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Union membership declines by .6 million

Recession, construction fall-off contribute to drop

AFTER TICKING UPWARDS in 2008, union membership in the United States declined for the second straight year, dropping by 612,000 workers in 2010, according to a new report by the Bureau of Labor Statistics (BLS). Last year, total union membership — both private and public sectors — slipped from 15.3 million to 14.7 million workers, from 12.3 percent of the U.S. workforce to just 11.9 percent. Slightly less than 12 workers out of a hundred belonged to a union at the end of 2010.

In the private sector, the unionization rate stood at 6.9 percent, down from 7.2 percent in 2009. The report showed there were 7.6 million union members in the public sector in 2010 compared with 7.1 million in the private sector.

Writing for the Center for Economic and Policy Research (CEPR), senior researcher Ben Zipperer stated that union membership fell in 2009 at about the same rate as employment losses. However, he noted that in 2010 “unions continued to lose members . . . even as employment losses slowed.” Zipperer cited heavy losses in non-residential construction, which is heavily unionized. “Large job losses in the industry will lower the overall unionization rate,” he said.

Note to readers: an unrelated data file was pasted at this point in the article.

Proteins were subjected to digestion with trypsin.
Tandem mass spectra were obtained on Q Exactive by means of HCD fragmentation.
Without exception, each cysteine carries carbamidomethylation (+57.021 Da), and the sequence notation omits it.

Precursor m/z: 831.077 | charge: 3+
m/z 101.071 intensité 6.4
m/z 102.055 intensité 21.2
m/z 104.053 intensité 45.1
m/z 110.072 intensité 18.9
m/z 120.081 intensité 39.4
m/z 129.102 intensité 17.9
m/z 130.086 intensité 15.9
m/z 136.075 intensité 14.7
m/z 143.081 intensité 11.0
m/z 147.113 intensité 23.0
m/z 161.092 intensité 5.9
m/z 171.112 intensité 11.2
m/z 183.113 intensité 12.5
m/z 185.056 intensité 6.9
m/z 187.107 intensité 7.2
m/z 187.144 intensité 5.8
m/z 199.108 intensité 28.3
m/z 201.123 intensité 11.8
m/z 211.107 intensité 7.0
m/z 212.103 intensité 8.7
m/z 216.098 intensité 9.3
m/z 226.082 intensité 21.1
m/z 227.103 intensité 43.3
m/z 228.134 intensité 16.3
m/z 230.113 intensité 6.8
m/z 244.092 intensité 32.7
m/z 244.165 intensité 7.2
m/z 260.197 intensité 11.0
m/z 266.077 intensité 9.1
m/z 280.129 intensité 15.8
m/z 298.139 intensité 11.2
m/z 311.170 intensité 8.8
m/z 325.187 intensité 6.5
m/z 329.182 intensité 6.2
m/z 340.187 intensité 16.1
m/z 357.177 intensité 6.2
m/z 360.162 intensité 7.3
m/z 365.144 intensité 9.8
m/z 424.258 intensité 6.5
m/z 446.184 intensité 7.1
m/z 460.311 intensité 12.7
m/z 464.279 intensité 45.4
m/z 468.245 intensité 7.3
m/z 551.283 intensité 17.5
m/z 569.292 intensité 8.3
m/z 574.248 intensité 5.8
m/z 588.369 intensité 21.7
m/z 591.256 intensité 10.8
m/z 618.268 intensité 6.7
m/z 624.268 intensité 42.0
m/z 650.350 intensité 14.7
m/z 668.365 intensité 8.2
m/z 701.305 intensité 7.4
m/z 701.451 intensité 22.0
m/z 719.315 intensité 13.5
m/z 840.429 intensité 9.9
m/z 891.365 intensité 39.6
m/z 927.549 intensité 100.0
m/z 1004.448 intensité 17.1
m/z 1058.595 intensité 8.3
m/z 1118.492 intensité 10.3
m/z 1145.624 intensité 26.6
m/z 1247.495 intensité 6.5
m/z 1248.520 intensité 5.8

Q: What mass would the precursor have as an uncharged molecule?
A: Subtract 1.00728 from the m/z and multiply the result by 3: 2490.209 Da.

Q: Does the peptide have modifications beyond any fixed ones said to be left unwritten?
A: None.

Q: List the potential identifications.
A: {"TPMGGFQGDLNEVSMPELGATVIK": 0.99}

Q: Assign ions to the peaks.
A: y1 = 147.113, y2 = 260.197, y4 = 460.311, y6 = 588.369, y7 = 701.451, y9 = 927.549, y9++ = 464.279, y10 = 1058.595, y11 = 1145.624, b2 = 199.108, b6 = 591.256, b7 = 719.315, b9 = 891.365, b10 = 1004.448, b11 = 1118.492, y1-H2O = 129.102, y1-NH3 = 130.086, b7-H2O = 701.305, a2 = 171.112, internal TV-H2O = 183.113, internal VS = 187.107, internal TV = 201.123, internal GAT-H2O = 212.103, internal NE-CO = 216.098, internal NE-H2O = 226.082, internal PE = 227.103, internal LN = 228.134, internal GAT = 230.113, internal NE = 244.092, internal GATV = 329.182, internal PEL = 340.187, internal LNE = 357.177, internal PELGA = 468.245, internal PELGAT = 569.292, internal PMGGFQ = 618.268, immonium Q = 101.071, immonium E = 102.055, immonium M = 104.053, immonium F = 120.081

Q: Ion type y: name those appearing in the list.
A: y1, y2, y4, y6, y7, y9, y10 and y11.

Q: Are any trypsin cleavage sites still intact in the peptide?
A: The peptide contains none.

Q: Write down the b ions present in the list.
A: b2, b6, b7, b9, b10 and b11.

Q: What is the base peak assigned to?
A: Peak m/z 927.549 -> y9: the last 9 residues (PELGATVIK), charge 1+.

The top six states for union density last year included New York (24.2 percent), Alaska (22.9 percent), Hawaii (21.8 percent), Washington (19.4 percent), California (17.5 percent), and New Jersey (17.1 percent). Eight states had union densities below 5.0 percent: North Carolina (3.2 percent), Arkansas and Georgia (both with 4.0 percent), Louisiana (4.3 percent), Mississippi (4.5 percent), South Carolina and Virginia (both with 4.6 percent), and Tennessee (4.7 percent).

“These numbers demonstrate the pressing need to provide workers with a voice in the workplace.”
—Labor Secretary Hilda Solis

In a statement released with the BLS report, Secretary of Labor Hilda Solis stressed the continuing economic advantage that union jobs offer workers. She said the median wage and salary income for full-time union workers is $917 per week, while nonunion workers earn $717 per week.

“When coupled with existing data showing that union members have access to better health care, retirement, and leave benefits, today’s numbers make it clear that union jobs are not only good jobs, they are central to restoring our middle class,” Solis said. “As workers across the country continue to face lower wages and difficulty finding work due to the recent recession, these numbers demonstrate the pressing need to provide workers with a voice in the workplace and protect their right to organize and bargain collectively.”

Tags  Headline News
Reporter  V50N1
Published on the Web: March 10, 2011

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